May 21, 2014 at 10:13 am

John Niyo

Pistons' past mistakes cost new coach Stan Van Gundy with lottery snub

The Pistons' trade of Ben Gordon, above, for Corey Maggette in 2012 sent Charlotte the ninth pick. (Clarence Tabb Jr. / Detroit News)

Auburn Hills — Most of the top NBA draft prospects skipped out on the league’s annual scouting combine last week in Chicago.

Stan Van Gundy scrambled to get there a day late after he was introduced as the new Pistons president and head coach.

Turns out he could’ve saved himself the trip. Because his predecessor — and ultimately his boss — likely cost this team any truly meaningful place in this year’s top-heavy NBA draft.

And there’s no telling how that’ll affect the rebuilding plan that was to begin in earnest with another top-10 pick in a rookie class that looks to be one of the most talented in years.

So, that didn’t take long, did it? Five days on the job, and already Van Gundy was busy doing damage control Tuesday night, moments after the NBA’s draft lottery show in New York offered yet another reminder just what a mess they’d made of things at The Palace the last few years.

A lottery ticket that went out with the trash? Or tucked in the pocket of a suit taken to the cleaners?

That’s essentially what this was, and it was left to Van Gundy to try to rationalize the first unofficial loss of his tenure in Detroit.

In a statement released by the team, Van Gundy called Tuesday night’s lottery results “disappointing, but not disastrous.” Soon after, on a conference call from New York, assistant general manager George David used a similar phrase, saying, “It’s disappointing, but it’s not devastating.”

David went on to explain his initial reaction to the surprising lottery results — when Charlotte flashed at No. 9, Detroit’s fate was unsealed, I guess you’d say — and it wasn’t the same as most Pistons fans.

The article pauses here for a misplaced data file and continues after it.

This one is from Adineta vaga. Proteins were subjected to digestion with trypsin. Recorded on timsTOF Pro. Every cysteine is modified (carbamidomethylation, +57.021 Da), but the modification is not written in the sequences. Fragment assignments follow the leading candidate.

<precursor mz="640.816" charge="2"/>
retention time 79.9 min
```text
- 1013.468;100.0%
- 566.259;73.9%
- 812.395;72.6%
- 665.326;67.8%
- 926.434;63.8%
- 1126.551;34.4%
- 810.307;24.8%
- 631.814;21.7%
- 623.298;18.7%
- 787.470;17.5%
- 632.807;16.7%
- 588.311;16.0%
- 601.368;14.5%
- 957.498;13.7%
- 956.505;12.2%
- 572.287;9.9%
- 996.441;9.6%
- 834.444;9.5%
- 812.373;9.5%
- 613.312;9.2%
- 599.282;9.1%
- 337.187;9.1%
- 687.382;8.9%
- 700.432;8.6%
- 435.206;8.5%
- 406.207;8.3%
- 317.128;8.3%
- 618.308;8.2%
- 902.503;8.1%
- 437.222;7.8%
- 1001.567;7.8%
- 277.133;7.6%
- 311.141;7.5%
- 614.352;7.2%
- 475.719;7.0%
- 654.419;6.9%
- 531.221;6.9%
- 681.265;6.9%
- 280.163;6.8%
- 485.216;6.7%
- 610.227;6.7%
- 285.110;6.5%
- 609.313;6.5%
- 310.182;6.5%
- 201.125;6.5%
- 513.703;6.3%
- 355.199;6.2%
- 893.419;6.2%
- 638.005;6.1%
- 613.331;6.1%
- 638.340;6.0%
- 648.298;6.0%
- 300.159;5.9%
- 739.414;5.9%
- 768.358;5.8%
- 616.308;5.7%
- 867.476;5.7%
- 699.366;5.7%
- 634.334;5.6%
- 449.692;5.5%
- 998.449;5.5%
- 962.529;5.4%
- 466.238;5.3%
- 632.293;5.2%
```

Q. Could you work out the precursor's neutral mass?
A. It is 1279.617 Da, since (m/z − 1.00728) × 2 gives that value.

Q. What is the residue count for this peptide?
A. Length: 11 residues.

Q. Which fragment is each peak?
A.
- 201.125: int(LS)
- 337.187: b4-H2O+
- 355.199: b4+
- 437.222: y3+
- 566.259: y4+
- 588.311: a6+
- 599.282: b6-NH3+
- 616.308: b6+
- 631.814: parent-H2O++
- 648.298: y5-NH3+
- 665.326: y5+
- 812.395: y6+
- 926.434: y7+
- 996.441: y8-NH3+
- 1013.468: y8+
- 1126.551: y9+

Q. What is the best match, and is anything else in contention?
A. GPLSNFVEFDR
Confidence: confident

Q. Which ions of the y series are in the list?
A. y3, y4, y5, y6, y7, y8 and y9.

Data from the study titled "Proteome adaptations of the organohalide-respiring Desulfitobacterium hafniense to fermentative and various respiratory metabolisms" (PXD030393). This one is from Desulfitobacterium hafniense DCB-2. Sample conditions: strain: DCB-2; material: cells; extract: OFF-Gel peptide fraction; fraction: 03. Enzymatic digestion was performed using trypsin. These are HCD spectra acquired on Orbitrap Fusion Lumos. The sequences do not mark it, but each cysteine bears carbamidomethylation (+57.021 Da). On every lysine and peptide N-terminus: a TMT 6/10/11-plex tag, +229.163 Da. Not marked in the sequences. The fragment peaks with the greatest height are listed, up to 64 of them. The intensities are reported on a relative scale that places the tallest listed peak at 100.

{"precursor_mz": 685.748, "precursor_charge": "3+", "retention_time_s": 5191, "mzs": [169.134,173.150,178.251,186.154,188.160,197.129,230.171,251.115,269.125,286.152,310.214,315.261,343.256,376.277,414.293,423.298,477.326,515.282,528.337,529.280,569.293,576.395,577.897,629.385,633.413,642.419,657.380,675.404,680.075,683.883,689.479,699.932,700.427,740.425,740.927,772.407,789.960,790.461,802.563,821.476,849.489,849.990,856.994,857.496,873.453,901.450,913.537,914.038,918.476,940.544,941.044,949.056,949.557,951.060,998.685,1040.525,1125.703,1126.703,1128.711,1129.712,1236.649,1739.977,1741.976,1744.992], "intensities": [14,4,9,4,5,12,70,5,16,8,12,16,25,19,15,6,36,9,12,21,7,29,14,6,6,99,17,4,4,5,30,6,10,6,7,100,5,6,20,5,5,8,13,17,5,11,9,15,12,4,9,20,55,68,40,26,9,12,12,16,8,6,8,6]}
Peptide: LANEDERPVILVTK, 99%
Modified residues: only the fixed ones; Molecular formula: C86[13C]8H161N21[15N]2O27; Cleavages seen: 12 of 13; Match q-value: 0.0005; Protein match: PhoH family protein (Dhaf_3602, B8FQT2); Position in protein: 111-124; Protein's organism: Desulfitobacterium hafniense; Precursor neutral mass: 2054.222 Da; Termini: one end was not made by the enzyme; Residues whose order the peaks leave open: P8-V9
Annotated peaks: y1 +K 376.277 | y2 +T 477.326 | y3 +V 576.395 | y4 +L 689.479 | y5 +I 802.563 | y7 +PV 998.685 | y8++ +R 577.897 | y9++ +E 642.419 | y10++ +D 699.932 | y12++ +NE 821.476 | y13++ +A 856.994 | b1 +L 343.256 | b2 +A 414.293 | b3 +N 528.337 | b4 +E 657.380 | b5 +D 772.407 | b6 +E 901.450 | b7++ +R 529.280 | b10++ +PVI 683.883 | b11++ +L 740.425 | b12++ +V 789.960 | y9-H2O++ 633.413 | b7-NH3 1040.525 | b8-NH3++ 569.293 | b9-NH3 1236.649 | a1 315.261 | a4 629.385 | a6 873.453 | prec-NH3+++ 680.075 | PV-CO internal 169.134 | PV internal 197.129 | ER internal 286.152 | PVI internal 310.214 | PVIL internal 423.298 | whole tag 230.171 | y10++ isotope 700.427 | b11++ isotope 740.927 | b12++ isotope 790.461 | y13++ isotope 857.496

“When you see that, immediately your mind turns to, ‘OK, what’s the next avenue? What’s the next step? How can we make ourselves better?’ ” David insisted. “I think that’s the only way you can look at it.”

It simply didn't work

Maybe so. But for the die-hard fans who’ve endured five consecutive lottery drawings — something no other Eastern Conference franchise can say — there’s another way to look at this.

It’s another example of owner Tom Gores’ NBA naivete coming home to roost.

This wasn’t simply the cost of unloading one of Joe Dumars’ worst free-agent contracts in one of his worst trades, sending Ben Gordon and a future first-rounder to Charlotte for Corey Maggette in June of 2012.

Neither player moved in that deal did a thing on the court, of course. Maggette totaled 95 points in 18 games for the Pistons, while Gordon shot under 40 percent until the Bobcats — now the Hornets again — finally pulled the plug this past winter.

But the players weren’t the point. It was trash in, and trash out, as they say. No, the point was the Pistons were buying salary-cap relief, gaining a year of flexibility in exchange for that first-round pick.

Possible pick worth a call

You get what you pay for, though. And rather than protecting his team’s future, Gores banked instead on a quick turnaround, which is his nature, I suppose, as a private-equity billionaire. Instead of using the amnesty clause, forking over a chunk of money to rid themselves of the $25 million remaining on Gordon’s contract, the Pistons risked a golden lottery ticket.

And as Van Gundy duly noted Tuesday, “We knew we would lose our pick this year or next.”

Next year’s pick figures to be a little less valuable, though. And rather than adding a potential shooting star for pennies on the dollar in next month’s draft — Kentucky’s James Young or Creighton’s Doug McDermott or perhaps Michigan’s Nik Stauskas or Michigan State’s Gary Harris — Van Gundy will feel even more urgency to find a couple in free agency or via trade this summer.

Unless he can swing a deal to get back the first-rounder he just lost, that is. Not sure who’s offering one right now, but it might be worth calling Charlotte.

After Tuesday night’s misfortune, they owe him a favor.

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